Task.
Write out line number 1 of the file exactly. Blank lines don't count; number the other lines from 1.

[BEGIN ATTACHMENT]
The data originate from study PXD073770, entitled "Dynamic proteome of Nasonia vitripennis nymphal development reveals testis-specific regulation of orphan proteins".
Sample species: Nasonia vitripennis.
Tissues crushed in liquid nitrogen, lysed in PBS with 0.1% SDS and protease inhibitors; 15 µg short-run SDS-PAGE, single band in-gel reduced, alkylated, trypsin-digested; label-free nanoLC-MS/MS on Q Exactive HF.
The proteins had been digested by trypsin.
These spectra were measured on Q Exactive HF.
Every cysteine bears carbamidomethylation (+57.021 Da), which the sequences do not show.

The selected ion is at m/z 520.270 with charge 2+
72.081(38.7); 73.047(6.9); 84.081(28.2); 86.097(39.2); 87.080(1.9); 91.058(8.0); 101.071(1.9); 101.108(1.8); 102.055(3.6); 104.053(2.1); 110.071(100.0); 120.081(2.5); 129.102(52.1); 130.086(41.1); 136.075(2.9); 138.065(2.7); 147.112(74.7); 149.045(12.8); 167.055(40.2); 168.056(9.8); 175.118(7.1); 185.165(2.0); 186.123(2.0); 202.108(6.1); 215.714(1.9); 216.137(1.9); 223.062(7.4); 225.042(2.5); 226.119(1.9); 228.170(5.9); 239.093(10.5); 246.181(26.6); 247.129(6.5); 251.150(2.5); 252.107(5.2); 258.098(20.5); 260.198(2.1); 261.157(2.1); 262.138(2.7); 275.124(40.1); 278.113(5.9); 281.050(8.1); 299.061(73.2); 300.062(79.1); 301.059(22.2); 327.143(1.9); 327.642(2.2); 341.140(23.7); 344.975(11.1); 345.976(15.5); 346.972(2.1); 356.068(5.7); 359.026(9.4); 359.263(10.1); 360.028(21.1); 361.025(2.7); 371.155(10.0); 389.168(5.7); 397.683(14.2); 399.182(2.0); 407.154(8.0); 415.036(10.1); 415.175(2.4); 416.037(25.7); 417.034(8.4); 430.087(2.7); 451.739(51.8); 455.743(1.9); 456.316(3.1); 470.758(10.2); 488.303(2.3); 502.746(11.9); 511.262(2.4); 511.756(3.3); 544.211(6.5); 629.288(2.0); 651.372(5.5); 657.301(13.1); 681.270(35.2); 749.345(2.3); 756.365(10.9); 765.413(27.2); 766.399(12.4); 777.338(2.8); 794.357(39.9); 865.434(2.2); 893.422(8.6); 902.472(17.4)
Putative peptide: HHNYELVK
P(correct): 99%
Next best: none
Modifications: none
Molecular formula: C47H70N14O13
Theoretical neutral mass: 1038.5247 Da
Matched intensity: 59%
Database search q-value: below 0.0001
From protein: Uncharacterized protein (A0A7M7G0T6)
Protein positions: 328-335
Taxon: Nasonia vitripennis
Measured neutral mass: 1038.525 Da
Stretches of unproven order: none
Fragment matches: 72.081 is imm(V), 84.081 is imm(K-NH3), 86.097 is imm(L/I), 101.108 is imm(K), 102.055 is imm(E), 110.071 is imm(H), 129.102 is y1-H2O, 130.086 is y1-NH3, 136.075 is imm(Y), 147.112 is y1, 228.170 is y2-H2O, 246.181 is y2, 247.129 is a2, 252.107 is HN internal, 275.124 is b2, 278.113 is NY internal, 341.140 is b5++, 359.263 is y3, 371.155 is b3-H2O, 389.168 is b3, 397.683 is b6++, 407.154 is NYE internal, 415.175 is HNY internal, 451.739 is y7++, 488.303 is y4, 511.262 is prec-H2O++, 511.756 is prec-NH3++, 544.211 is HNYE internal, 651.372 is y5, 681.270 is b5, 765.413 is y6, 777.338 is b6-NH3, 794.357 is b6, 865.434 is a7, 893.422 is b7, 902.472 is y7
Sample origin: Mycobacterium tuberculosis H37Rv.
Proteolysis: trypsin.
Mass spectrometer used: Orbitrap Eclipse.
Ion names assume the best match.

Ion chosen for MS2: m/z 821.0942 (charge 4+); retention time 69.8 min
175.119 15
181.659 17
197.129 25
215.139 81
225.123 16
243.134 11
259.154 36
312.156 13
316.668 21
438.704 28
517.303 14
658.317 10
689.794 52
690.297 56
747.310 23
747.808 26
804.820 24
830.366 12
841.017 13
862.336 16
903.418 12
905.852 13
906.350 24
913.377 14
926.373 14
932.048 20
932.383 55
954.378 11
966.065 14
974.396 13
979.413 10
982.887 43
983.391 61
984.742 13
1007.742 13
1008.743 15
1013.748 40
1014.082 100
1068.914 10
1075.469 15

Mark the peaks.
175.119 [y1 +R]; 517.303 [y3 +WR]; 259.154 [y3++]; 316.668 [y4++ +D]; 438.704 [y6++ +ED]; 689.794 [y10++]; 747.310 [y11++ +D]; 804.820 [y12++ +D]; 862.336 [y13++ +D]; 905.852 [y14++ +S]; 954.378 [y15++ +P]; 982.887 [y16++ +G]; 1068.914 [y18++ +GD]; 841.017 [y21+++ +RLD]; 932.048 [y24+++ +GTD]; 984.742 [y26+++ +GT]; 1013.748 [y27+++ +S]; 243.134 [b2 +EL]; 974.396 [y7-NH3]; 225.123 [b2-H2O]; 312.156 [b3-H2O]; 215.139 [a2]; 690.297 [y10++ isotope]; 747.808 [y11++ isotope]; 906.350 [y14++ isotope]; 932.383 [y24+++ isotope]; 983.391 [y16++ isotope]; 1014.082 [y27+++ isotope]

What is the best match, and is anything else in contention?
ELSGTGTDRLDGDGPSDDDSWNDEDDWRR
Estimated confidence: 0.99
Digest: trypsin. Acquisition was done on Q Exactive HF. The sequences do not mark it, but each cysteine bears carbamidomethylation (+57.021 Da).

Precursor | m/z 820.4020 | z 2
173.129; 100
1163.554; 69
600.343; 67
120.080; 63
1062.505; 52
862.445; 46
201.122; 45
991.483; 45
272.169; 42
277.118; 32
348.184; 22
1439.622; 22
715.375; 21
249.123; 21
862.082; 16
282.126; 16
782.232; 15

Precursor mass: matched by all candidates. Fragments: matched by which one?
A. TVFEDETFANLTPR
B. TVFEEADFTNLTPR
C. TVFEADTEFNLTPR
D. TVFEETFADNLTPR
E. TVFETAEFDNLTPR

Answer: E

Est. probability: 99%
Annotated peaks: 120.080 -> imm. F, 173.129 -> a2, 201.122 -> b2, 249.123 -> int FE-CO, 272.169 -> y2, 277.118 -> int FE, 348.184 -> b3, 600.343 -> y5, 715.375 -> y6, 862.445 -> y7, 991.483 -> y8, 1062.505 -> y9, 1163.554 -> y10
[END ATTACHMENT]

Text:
The data originate from study PXD073770, entitled "Dynamic proteome of Nasonia vitripennis nymphal development reveals testis-specific regulation of orphan proteins".